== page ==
If regulation holds corporations and investors back in the United States, it’s likely that China will dominate this market, moving jobs and money out of the US. And speaking of domestic employment: another reason for the legalization of cosmetic gene editing in the US is it could create many jobs and spur economic growth. Cosmetics constituted a $62 billion industry in 2016; and that’s just for makeup, fragrances, and hair and skin products (Stewart). Imagine how much more people would pay to be able to customize their children and to some extent themselves. Have brown hair and want to be blonde? Don’t dye it, just change it for good! Insurance companies may play a heavy role in this debate as well. Yury Verlinsky brings up the idea that “insurance companies… may refuse to cover newborn malformations that could have been corrected before implantation,” (Verlinsky 2). This may force parents into an uncomfortable situation, where the only financially feasible option is to edit their baby despite their opposition to it. Although this sounds like a negative outcome, is allowing insurance premiums to skyrocket due to preventable conditions, cosmetic or not, a better alternative?

In addition to economic reasons, there are also, of course, some philosophical and ethical reasons for its legalization. Citizens should have the freedom of choice. It’s bad for us to drink and smoke, but those activities are legal and it is our choice on what to do with our bodies. Just as we choose what to feed our children, or what medicine they take, we should be able to edit their genes as we see fit, not the government. Sarah Ly agrees, confirming that many “bioethicists have argued that parents have a right to prenatal autonomy, which grants them the right to decide the fate of their children,” (Ly). Although many of these pro-legalization points are valid, there are still far more medical, economic, and philosophical arguments against the legalization of cosmetic gene editing.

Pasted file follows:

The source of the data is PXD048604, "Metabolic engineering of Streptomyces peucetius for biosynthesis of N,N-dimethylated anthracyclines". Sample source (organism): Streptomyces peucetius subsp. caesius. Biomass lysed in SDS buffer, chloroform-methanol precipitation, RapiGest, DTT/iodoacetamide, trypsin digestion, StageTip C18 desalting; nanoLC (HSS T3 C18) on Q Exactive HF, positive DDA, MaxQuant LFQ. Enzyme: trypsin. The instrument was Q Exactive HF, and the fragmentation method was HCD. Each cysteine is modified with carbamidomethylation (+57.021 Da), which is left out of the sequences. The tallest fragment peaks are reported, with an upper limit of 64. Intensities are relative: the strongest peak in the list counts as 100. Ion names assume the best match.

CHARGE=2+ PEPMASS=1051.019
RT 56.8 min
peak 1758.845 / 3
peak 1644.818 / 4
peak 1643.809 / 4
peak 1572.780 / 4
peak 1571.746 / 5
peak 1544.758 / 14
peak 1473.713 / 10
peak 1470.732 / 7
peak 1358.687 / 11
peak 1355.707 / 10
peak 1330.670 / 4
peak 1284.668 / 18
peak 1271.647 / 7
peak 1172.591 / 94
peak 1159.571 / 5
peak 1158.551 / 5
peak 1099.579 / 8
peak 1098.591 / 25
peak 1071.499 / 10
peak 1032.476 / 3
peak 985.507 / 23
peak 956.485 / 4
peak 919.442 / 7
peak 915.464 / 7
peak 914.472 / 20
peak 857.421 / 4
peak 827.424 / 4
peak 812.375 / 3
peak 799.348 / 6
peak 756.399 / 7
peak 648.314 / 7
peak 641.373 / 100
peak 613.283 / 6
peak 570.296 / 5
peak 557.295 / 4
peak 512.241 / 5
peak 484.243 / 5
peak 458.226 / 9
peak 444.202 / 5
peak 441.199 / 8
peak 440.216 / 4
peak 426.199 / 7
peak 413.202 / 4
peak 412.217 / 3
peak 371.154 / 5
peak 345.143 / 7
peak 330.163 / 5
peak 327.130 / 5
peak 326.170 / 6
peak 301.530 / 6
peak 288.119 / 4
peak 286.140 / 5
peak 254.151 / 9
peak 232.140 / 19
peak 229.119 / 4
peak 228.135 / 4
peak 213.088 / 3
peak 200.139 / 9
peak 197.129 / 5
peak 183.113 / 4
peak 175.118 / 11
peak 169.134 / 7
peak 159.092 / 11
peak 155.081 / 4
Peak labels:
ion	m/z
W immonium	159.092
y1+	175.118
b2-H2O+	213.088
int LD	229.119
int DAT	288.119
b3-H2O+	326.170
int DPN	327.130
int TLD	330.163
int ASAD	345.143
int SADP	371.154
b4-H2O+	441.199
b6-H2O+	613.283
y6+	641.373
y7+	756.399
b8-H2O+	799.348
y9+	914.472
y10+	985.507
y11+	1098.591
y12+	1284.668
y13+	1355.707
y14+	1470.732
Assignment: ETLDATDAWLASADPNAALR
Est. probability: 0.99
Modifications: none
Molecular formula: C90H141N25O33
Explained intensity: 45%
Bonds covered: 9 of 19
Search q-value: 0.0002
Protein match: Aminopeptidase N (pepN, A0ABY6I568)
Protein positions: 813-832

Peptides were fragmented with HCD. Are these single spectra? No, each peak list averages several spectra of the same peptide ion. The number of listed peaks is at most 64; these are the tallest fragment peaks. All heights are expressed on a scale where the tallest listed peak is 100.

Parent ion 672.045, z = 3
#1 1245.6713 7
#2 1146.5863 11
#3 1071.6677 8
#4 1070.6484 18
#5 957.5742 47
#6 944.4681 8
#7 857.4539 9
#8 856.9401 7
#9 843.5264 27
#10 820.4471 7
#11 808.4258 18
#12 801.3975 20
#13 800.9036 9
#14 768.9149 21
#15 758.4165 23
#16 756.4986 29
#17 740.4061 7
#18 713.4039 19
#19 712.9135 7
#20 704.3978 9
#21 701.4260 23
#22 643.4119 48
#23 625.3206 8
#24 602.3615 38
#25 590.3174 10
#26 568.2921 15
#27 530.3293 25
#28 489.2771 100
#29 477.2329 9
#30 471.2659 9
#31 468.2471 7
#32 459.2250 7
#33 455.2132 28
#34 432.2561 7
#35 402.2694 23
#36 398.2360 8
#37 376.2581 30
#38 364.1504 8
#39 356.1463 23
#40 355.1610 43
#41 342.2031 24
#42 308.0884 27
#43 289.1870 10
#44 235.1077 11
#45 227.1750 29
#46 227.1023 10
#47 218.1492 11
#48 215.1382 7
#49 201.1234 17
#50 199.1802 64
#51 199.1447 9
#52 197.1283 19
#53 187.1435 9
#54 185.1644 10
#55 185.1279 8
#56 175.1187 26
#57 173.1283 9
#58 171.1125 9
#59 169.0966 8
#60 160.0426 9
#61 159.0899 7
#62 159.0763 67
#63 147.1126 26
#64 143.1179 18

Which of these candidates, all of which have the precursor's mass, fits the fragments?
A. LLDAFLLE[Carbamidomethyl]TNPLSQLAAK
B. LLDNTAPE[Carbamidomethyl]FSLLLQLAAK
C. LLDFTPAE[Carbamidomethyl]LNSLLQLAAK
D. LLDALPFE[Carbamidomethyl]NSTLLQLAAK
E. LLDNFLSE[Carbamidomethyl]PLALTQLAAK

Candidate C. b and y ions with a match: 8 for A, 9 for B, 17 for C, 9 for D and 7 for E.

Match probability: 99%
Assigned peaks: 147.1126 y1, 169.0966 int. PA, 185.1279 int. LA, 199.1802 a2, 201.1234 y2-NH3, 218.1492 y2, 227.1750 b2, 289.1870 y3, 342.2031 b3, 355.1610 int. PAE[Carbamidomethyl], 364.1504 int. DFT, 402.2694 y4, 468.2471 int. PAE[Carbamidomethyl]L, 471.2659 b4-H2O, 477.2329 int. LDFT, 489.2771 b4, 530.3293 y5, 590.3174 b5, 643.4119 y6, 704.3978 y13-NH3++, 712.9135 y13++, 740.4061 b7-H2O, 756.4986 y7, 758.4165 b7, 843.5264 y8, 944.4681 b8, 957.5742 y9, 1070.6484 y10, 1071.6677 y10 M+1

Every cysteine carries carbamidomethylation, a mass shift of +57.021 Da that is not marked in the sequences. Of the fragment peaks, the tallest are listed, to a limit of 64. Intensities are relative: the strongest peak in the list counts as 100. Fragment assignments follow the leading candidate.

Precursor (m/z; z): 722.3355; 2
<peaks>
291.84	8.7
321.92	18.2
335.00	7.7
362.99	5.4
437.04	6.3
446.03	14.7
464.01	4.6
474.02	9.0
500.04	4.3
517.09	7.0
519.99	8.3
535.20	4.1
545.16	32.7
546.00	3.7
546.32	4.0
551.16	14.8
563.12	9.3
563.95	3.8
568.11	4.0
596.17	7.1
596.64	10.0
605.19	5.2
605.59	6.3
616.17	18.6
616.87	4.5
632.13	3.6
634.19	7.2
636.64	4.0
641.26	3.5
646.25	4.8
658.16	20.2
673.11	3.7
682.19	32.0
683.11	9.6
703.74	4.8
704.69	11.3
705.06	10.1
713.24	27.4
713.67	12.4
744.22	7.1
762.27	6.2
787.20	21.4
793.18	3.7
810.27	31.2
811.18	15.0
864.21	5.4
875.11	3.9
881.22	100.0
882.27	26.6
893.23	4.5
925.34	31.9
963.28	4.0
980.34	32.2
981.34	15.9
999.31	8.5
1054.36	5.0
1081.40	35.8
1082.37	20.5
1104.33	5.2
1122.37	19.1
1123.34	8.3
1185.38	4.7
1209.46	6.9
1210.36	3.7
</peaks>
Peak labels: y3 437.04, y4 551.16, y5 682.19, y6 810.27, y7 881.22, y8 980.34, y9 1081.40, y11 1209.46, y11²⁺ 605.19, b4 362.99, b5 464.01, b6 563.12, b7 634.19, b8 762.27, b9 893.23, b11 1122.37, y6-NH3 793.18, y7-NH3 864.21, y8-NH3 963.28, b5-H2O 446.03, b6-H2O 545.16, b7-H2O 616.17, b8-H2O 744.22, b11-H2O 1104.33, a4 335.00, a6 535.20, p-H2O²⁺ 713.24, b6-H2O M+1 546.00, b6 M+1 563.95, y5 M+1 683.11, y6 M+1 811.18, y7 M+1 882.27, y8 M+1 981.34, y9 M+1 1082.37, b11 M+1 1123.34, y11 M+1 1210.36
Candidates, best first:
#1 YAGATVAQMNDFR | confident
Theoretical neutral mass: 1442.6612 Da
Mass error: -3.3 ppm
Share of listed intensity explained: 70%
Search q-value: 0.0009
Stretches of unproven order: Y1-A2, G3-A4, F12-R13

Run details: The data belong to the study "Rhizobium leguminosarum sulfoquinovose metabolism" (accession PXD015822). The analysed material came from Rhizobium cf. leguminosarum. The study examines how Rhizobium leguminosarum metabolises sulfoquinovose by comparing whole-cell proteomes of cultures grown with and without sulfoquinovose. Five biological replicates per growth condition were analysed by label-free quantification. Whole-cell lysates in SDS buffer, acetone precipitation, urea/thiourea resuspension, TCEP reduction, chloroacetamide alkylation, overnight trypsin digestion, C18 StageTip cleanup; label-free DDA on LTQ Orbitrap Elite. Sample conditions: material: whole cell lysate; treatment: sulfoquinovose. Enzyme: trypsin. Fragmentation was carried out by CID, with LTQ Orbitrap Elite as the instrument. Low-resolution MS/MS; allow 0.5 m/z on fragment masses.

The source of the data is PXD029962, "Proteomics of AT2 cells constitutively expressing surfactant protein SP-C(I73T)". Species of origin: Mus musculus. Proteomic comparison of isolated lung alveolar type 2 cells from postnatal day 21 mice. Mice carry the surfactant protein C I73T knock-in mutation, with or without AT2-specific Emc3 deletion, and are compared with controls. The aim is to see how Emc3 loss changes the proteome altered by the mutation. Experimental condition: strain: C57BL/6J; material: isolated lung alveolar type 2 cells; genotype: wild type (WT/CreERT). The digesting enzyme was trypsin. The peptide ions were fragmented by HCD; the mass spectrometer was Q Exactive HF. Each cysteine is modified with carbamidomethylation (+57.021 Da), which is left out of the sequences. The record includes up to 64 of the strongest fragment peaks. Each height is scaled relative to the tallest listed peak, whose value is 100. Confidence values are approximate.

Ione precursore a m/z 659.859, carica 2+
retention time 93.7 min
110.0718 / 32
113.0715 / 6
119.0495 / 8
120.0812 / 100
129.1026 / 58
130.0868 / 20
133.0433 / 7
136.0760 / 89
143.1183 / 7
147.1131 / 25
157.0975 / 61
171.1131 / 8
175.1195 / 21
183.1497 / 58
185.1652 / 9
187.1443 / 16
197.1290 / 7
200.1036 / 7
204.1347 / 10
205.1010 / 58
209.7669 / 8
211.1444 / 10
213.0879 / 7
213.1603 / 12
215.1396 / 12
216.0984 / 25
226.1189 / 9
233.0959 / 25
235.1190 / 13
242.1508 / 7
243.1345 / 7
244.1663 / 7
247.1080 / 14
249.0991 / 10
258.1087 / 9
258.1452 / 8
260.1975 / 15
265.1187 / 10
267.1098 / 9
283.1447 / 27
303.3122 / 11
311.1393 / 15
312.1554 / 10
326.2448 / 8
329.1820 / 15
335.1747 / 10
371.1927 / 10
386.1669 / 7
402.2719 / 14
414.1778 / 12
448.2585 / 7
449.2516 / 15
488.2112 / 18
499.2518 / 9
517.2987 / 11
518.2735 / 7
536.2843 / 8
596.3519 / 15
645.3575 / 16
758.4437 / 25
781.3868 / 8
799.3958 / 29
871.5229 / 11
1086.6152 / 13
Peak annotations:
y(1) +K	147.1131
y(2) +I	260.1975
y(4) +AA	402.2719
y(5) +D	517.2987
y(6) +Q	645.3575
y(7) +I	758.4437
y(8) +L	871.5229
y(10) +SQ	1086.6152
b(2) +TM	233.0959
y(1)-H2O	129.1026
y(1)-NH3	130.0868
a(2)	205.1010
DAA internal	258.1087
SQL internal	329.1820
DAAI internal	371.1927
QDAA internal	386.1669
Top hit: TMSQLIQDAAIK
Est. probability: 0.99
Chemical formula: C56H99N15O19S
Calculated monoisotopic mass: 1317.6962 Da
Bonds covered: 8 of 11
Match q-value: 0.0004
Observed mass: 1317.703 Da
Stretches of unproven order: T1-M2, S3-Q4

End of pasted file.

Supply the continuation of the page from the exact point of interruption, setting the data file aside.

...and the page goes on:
The first and most important argument against cosmetic gene editing is the concomitant socioeconomic divide that may result. The western world already has a racial and income inequality problem. Racial minorities are stuck in poorer neighborhoods and suffer economic hardships, malnutrition, less than sufficient education, and lower life expectancies due to higher rates of birth defects and preventable diseases. The availability of high-cost procedures available only to the wealthy that could modify a child’s genes so that he grows to become smarter, happier, healthier, and more attractive that his less-than affluent counterparts would only exacerbate this situation and give the elite yet another advantage.

Philip Kitcher touches upon this, saying that the “obvious concern is that the opportunities would not be open to all. We imagine the privileged fashioning a superrace, while the masses are left to cope with debilitating or degenerative diseases,” (Kitcher 124). Children born into poor families simply could not compete with designer babies, as they are genetically inferior in every way. Over time, this may bifurcate the human race and form two distinct evolutionary species of homo sapiens: those who have everything and can live a century or more, and those who die early due to disease and have no upward mobility. Imagine the kind of rifts and animosity this technology could cause between groups.

Another philosophical question that likely argues against the legalization of cosmetic gene editing is this: do we want to change what it means to be human? Ever since we were children we were taught to be comfortable in our own bodies and ignore insecurities due to physical imperfections. We are all unique and special, we were told. But what if we could all be the same; what if we could all be perfect? If parents are allowed to design their babies humanity is conceding that there is an ideal human being and anything less is unacceptable. Children who aren’t edited may feel even more insecure as they watch everyone around them mature into perfect beings that can outshine and outthink them. Another factor to consider is similar to the abortion debate. Is it okay to edit a baby without the consent of that baby? What if this baby does not like or agree with the idea that they were edited as they grow into an adult, but can’t do nothing about it? And how will this affect their relationship with their parents? If your parents are supposed to love you unconditionally, then why did they feel the need to edit you? As debates flare up, many people will argue that the baby deserves a voice and cannot be edited because it cannot speak for itself yet. Another interesting point to raise is the possibility that 200 years from now every human may look the exact same. If everyone chooses the latest and most desirable physical characteristics, assuming the procedure is affordable, nothing will differentiate us and uniqueness will cease to exist. All these debates are purely philosophical and subjective. My opinion may vary greatly from yours, but the argument I’m trying to make here is this could potentially have drastic and detrimental effects on the defining characteristics that make us human. In such a circumstance, it’s wise to err on the side of caution.